In adapting the celebrated popular Brit children's novel "The Eagle Of The Ninth," about a Roman legion in northern Britain who are defeated by local tribes, director Kevin MacDonald has wasted no time in drawing parallels to current day events. In the forthcoming film, if it seems a little odd to you that the Romans are speaking with distinctly American accents, it's no mistake.
Speaking with TimesOnline, “It was always my concept for this film that the Romans would be Americans,” says Macdonald. “That was my first idea about the movie and it still holds up whether or not we had any money from America, that would have been my approach.”
In the film, Channing Tatum plays Roman solider Marcus Aquila, who investigates the disappearance of his father's tribe, with Donald Sutherland playing his uncle. In undertaking the journey through the lands they have occupied, Marcus begins to realize that maybe there is something to be learned from other cultures.
“Marcus thinks, ‘It would benefit them so much — can’t they see it is the only way to live their lives?’ He comes to realise there are other value systems, other people have a claim to honour in the same way that he as an American — or a Roman — can claim honour. This is a film which in some way reflects some of the current anxieties and the political questions that we all have,” says MacDonald.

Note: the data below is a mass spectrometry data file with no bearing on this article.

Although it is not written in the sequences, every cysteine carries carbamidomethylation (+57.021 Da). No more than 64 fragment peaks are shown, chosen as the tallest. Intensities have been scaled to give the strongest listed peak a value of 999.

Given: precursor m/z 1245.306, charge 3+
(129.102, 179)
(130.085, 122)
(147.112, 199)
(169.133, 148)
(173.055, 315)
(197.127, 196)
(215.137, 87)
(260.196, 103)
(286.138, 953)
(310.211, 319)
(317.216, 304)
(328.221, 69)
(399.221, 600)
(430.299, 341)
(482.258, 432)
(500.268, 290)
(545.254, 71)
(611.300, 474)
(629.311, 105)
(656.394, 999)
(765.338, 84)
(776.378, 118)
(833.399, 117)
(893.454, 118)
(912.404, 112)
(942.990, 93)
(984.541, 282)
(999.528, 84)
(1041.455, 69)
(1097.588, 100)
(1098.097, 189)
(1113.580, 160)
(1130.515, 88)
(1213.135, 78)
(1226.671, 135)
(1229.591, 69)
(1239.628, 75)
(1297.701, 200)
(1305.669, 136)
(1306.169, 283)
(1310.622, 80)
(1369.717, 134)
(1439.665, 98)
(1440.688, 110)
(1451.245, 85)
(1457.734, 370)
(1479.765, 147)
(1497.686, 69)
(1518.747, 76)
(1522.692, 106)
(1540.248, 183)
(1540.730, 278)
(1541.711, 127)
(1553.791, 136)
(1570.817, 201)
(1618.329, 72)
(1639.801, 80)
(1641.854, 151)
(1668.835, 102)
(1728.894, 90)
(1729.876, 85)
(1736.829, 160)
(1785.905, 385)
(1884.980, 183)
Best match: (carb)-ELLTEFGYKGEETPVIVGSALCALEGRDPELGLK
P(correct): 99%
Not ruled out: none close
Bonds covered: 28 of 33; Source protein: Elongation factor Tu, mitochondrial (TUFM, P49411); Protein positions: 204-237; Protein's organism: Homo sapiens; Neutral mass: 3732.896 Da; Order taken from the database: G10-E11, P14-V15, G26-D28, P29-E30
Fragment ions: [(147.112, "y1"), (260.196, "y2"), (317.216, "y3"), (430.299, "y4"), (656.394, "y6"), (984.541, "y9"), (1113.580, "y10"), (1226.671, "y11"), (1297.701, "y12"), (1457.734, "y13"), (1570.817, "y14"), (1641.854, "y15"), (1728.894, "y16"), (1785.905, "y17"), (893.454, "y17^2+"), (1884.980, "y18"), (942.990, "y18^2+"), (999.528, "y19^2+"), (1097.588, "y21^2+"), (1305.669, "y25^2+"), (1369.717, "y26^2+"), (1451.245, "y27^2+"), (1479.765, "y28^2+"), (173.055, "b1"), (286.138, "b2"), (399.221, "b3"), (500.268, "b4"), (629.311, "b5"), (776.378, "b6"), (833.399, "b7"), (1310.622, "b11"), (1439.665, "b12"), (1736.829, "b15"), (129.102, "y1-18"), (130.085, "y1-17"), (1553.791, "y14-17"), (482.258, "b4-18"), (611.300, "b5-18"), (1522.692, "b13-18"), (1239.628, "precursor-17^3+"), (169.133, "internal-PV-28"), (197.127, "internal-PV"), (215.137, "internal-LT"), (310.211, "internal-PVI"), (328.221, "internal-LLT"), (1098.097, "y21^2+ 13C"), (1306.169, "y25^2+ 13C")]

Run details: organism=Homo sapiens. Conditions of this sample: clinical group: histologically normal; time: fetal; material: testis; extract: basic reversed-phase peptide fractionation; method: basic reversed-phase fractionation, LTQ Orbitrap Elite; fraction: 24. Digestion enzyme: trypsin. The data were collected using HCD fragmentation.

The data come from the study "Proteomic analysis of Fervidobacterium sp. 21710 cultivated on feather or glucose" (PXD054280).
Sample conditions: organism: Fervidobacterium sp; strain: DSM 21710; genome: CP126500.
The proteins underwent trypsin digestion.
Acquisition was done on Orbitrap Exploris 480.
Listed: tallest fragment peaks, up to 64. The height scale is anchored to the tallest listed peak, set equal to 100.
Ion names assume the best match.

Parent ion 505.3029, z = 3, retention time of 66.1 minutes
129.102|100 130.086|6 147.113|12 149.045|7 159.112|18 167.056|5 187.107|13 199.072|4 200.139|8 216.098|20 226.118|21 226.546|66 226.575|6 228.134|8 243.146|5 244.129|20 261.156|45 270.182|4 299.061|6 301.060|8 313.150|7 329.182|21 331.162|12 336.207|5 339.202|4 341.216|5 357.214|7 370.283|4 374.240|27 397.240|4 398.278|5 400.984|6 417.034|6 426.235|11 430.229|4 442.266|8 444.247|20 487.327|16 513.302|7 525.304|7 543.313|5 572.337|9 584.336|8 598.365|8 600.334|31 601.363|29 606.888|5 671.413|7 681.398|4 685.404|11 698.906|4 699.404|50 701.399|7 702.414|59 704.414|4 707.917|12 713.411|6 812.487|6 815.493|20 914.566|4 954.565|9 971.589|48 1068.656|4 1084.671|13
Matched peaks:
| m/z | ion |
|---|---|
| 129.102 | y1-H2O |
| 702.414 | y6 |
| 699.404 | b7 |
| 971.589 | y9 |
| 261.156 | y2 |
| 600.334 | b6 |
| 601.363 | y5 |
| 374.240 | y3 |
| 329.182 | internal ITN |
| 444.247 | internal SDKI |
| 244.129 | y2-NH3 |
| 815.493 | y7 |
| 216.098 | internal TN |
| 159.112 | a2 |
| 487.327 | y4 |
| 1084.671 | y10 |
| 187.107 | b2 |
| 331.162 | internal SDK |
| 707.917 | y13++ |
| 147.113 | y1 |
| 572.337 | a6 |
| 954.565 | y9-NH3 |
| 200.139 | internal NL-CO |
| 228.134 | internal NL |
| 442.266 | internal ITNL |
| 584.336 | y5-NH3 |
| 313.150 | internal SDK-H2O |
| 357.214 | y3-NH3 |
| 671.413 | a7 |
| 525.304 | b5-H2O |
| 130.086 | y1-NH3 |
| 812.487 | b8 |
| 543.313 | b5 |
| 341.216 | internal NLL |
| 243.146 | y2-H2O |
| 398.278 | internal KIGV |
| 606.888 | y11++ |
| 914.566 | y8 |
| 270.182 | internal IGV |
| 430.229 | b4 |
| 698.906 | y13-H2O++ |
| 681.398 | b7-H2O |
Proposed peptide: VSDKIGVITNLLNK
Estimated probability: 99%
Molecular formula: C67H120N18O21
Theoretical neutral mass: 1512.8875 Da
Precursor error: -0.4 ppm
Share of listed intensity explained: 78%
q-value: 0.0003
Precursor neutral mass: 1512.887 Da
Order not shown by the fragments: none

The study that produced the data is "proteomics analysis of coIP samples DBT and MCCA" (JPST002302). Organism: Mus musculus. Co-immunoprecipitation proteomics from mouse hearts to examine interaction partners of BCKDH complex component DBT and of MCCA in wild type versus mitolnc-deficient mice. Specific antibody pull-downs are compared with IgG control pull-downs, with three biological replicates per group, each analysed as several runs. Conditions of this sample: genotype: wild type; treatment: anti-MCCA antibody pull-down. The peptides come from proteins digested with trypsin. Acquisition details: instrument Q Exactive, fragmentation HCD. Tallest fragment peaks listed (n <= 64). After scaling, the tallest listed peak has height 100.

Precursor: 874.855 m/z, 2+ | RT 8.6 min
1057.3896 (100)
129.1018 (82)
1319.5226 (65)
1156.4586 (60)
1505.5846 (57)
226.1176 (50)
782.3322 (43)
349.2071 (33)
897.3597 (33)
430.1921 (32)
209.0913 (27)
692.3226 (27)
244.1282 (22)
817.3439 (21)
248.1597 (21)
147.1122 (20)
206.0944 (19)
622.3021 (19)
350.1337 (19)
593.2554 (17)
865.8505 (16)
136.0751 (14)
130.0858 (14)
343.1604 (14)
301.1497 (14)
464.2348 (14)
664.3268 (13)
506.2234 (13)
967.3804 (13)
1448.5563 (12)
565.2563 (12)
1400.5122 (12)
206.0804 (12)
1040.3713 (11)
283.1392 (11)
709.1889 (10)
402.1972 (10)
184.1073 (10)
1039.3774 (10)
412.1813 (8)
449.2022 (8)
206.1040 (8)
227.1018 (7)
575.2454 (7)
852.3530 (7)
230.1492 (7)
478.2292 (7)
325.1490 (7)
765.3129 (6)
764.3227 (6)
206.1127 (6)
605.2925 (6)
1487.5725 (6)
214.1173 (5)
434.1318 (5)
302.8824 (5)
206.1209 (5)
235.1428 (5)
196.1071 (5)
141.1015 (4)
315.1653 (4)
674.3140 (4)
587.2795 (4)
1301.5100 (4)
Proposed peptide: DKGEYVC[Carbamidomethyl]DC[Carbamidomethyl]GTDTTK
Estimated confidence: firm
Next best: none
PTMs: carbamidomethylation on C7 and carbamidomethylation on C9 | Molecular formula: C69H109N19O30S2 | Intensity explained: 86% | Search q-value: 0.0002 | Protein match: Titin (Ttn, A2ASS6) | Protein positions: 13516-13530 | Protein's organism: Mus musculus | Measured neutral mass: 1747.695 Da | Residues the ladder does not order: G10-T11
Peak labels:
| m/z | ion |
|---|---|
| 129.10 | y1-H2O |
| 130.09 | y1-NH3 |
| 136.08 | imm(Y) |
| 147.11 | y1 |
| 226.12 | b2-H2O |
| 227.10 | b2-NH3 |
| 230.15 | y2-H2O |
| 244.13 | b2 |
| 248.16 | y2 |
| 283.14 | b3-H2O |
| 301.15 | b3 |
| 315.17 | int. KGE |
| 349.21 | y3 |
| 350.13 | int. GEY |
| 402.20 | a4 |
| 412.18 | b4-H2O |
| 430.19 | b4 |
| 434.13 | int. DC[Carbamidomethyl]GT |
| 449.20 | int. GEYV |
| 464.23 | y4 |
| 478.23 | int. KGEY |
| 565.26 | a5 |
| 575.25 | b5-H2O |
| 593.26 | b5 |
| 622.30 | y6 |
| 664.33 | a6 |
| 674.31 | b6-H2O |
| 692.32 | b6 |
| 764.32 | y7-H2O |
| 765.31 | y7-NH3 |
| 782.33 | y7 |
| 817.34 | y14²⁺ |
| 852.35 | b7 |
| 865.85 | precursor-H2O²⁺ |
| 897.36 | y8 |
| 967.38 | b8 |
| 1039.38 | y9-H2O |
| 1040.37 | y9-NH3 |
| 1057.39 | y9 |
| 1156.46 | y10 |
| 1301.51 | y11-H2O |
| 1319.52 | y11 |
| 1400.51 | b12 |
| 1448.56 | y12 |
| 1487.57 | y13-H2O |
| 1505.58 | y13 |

If you're beginning to think of the current woes in the Middle East, MacDonald wouldn't mind at all. "That’s what we are doing — not simply reflecting on the Afghanistan or Iraq wars, but a sense of cultural imperialism,” he says. “....The parallel is definitely there, and it is part of what you would want the audience to take away from the film. But it is not necessarily literal. Literalism is very often the death of films.”
And if you're wondering if MacDonald is picking on Americans as cultural imperialists instead of having the actors speak in Brit accents? “Britain isn’t a force any more, we aren’t cultural imperialists. That just didn’t seem the right way to go.” Um, right.
We dunno. Contrary to what MacDonald is saying, his political overtones sound very literal if not entirely simplistic and reductive to a certain degree. We're sure he could've addressed the issues he wants to raise without beating us over the head with all-American Channing Tatum learning Important Cultural Lessons.
This is on our most anticipated films of 2010 list, but reading that article took the shine off the film a little bit. Hopefully, MacDonald's political message won't override the film, but if we keep hearing this rhetoric over the next few months in the lead up to the film's release, we may be soured on it before even entering the cinema.